Fundamentals of BioMEMS and Medical Microdevices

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Wiley, 2006 - 610 páginas
The world is on the threshold of a revolution that will change medicine and how patients are treated forever.

Bringing together the creative talents of electrical, mechanical, optical and chemical engineers, materials specialists, clinical-laboratory scientists, and physicians, the science of biomedical microelectromechanical systems (bioMEMS) promises to deliver sensitive, selective, fast, low cost, less invasive, and more robust methods for diagnostics, individualized treatment, and novel drug delivery.

This book is an introduction to this multidisciplinary technology and the current state of micromedical devices in use today. The first text of its kind dedicated to bioMEMS training. Fundamentals of BioMEMS and Medical Microdevices is Suitable for a single semester course for senior and graduate-level students, or as an introduction to others interested or already working in the field.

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2
Introduction to BioMEMS
3
1
8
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Sobre el autor (2006)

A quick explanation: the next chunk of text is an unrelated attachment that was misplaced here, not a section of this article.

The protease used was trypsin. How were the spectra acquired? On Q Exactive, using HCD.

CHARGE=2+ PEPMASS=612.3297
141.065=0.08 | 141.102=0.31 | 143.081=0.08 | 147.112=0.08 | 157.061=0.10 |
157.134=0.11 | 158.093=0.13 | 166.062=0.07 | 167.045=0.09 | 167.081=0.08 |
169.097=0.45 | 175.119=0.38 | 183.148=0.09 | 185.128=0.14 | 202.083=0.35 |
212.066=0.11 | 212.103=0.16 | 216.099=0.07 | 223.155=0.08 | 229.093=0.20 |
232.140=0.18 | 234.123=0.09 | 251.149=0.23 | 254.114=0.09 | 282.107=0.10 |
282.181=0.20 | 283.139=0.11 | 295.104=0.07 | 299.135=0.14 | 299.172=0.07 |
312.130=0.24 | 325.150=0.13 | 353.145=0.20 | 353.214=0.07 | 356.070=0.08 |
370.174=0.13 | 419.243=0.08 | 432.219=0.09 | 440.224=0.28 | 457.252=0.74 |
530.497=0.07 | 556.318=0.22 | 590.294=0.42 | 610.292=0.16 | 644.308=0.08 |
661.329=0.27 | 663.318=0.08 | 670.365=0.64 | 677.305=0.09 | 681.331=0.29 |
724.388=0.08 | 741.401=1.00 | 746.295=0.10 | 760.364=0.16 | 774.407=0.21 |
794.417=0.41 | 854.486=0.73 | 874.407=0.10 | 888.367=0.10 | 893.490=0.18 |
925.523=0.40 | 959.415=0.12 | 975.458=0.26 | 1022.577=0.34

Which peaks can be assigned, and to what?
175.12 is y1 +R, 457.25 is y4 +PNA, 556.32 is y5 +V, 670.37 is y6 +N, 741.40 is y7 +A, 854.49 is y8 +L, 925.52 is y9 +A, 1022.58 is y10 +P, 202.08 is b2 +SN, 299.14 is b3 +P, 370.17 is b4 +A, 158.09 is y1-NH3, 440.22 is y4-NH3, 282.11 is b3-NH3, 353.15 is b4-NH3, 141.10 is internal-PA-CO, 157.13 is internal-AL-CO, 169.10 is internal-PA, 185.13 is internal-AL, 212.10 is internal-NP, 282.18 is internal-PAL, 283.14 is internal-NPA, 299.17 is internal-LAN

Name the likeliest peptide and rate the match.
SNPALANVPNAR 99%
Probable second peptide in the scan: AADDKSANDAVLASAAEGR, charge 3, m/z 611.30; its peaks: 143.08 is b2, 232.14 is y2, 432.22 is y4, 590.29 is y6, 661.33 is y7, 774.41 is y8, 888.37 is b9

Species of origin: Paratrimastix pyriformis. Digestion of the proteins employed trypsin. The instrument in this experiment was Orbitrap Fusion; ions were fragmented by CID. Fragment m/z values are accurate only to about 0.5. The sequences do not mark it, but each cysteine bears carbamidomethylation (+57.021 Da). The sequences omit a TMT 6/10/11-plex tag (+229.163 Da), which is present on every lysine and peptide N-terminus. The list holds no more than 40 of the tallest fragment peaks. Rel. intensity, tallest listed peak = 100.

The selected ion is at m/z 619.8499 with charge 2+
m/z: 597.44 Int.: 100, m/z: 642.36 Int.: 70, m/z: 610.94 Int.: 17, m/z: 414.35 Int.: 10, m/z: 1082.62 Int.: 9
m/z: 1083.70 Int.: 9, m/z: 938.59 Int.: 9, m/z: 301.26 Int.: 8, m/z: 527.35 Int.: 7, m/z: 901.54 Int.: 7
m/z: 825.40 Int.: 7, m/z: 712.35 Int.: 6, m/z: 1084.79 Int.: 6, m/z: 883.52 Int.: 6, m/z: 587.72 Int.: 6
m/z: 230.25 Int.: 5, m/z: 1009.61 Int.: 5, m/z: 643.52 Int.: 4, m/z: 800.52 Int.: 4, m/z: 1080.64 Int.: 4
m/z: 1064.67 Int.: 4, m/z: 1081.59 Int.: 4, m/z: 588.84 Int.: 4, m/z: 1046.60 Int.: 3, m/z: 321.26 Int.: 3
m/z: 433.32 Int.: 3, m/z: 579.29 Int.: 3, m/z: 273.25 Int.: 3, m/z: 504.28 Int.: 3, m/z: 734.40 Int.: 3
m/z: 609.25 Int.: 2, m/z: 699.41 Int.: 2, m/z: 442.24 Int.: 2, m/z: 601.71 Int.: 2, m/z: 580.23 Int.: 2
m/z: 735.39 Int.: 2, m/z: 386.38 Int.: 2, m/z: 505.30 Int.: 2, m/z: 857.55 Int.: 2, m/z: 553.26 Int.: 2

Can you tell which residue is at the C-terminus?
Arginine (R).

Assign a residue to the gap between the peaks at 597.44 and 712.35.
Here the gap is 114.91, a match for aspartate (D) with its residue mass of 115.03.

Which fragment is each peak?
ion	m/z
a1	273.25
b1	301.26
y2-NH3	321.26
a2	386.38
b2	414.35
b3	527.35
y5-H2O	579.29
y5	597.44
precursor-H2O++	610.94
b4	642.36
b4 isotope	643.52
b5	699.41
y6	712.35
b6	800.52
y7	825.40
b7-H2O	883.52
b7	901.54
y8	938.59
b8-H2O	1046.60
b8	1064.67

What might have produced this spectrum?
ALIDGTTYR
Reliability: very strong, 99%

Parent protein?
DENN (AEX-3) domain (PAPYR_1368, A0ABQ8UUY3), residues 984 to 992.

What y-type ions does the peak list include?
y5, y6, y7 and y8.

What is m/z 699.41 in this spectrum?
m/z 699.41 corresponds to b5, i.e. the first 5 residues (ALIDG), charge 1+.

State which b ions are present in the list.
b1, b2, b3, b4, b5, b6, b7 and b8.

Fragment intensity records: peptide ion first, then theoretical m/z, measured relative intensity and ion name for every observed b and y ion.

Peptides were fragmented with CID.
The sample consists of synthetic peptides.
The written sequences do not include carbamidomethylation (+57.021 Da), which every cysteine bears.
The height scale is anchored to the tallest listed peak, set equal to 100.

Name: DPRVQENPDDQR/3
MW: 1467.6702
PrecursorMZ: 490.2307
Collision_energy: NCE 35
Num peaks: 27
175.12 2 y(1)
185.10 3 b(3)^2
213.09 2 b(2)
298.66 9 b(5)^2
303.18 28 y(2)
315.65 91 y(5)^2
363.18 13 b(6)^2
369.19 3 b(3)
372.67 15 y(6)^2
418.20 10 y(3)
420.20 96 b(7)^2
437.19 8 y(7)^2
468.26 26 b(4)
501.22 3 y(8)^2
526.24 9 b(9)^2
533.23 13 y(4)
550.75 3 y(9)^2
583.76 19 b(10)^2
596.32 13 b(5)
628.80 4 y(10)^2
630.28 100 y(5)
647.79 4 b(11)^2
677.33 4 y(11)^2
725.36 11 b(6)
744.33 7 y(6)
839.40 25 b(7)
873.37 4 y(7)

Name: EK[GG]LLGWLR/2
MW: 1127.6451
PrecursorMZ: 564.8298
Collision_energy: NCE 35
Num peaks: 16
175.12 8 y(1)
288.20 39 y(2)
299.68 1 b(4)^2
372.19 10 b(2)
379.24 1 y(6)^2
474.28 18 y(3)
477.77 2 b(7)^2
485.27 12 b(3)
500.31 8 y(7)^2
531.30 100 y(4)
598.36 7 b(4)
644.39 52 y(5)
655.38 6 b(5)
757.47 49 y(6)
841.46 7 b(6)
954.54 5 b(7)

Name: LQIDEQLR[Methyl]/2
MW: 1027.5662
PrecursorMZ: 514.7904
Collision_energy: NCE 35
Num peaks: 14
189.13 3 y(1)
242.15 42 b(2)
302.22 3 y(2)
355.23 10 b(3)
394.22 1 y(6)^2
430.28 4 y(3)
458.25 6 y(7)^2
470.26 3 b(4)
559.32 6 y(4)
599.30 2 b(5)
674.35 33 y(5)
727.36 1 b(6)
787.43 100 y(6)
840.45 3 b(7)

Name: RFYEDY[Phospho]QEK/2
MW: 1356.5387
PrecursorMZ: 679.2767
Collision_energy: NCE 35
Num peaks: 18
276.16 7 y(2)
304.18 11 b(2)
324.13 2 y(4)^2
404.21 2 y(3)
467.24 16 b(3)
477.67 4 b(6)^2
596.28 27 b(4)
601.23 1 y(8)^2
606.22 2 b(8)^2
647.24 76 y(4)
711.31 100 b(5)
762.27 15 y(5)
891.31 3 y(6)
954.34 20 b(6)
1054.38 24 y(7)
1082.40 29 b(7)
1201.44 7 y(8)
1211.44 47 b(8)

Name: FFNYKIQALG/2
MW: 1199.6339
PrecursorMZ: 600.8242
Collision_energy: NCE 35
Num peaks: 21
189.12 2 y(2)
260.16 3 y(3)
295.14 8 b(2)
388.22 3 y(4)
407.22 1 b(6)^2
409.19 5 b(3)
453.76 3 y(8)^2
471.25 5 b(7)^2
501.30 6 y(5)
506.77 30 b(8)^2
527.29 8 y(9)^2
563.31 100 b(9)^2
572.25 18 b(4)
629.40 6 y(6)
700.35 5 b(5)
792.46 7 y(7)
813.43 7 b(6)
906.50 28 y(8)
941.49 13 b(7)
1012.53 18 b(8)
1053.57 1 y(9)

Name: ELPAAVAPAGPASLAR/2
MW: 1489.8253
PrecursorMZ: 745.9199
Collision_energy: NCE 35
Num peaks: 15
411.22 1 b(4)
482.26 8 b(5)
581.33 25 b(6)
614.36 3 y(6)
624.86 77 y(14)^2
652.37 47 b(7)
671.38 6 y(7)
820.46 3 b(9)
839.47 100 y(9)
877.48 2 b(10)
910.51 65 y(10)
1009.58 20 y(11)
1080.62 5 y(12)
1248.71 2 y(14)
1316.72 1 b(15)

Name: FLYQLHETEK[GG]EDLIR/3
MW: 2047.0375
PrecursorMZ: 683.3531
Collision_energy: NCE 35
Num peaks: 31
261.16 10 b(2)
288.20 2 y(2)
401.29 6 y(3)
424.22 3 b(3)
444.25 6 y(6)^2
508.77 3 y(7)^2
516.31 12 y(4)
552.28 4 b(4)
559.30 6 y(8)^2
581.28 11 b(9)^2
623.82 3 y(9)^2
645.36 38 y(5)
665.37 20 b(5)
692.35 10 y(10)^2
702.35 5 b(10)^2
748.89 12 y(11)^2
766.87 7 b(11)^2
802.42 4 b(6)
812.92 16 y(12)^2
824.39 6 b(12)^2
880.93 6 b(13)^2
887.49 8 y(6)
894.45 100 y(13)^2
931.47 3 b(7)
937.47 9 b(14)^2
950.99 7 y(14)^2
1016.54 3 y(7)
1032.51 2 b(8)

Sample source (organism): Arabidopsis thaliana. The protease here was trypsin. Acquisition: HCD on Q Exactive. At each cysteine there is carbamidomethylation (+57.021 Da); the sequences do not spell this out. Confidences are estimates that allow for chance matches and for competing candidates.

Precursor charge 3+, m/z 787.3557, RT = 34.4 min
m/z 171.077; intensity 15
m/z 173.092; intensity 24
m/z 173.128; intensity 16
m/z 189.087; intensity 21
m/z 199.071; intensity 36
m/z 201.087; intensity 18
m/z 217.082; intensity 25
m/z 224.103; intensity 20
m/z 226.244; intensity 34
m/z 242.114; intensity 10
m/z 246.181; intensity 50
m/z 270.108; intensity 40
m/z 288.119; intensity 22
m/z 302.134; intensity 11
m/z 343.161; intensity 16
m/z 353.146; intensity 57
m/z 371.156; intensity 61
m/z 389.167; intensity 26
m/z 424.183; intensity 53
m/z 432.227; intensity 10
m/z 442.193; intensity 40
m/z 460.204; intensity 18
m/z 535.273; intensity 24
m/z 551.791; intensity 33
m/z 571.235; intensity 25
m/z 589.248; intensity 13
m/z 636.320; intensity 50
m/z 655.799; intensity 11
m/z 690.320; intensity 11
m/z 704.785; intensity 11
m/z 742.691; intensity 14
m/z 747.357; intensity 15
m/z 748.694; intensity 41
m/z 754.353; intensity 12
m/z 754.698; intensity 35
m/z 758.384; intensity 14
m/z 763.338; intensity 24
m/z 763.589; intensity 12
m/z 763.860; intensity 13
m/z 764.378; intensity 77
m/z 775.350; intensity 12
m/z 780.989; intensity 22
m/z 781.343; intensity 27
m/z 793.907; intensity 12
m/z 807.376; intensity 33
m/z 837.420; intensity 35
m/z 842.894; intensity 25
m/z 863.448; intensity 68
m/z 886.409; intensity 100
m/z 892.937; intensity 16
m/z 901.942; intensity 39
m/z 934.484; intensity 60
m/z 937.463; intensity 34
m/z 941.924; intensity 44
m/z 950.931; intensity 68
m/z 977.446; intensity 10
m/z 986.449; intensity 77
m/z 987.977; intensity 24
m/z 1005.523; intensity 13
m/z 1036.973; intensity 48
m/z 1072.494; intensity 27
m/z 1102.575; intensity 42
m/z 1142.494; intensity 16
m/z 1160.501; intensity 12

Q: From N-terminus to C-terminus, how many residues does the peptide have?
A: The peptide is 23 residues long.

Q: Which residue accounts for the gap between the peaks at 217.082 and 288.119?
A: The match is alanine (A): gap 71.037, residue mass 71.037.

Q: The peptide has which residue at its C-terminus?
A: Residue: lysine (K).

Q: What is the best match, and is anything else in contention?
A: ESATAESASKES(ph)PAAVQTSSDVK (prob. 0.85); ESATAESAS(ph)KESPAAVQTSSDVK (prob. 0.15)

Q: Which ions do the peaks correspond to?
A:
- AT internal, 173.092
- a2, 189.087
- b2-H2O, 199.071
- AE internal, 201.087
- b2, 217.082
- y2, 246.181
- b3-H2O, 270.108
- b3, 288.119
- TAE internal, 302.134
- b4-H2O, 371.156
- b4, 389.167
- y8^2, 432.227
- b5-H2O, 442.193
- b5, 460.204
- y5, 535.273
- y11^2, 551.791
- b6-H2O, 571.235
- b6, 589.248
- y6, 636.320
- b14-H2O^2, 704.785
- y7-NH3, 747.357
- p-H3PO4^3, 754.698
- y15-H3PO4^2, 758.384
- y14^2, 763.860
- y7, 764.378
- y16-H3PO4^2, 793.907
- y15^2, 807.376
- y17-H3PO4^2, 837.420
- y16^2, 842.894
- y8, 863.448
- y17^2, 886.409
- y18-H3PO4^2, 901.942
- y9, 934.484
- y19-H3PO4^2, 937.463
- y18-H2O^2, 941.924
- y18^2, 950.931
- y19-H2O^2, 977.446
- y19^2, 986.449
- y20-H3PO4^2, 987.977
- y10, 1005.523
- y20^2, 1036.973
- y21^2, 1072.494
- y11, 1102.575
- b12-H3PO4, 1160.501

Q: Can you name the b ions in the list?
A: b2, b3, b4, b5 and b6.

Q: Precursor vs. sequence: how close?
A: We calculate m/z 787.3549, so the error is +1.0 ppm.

Dr. Steven S. Saliterman is Chairman of the Department of Medicine, Methodist Hospital in Minneapolis, Minnesota, and is in private practice in Internal Medicine. His research is in optical and microwave applications of bioMEMS. He is an Adjunct Assistant Professor in the Department of Biomedical Engineering at the University of Minnesota, where he teaches bioMEMS and Physiology. He is also a Senior Aviation Medical Examiner for the Federal Aviation Administration. He is a diplomat of the American Board of Internal Medicine, and CLIA certified Clinical Laboratory Director. He graduated from the University of Minnesota Summa cum Laude and Phi Beta Kappa in 1973; and Mayo Medical School in Rochester, Minnesota in 1977; and Mayo Graduate School of Medicine in 1980. He is a former intern at the NASA Johnson Space Center in Houston, Texas and research fellow at the NASA Ames research Center in Mountain View, California. He is a Fellow of the American College of Physicians, cofounder and past President of the Mayo Medical School Alumni Society, and member of the Mayo Plummer Society. His interest also include electrical and mechanical engineering, computer design, and software development. His early work in computer design received achievement awards from the Professional Engineers Society of Minnesota and the United States Army. he participated in early designs of the Space Shuttle Space Lab and developed implantable devices for space research. He has designed and patented a system for simulating critical care patient management, inclusive of a manikin apparatus for practicing heart catheterization. His work has been published in such peer-reviewed journals as Biopolymers, Mayo Clinic Proceedings, and Expert review of Medical Devices. He has been a guest lecturer at Johns Hopkins Hospital and the Mayo Clinic; and recently has been a guest speaker at the design of Medical Devices conference sponsored by University of Minnesota, and the MedEdge International conference sponsored by Minnesota Medical Alley.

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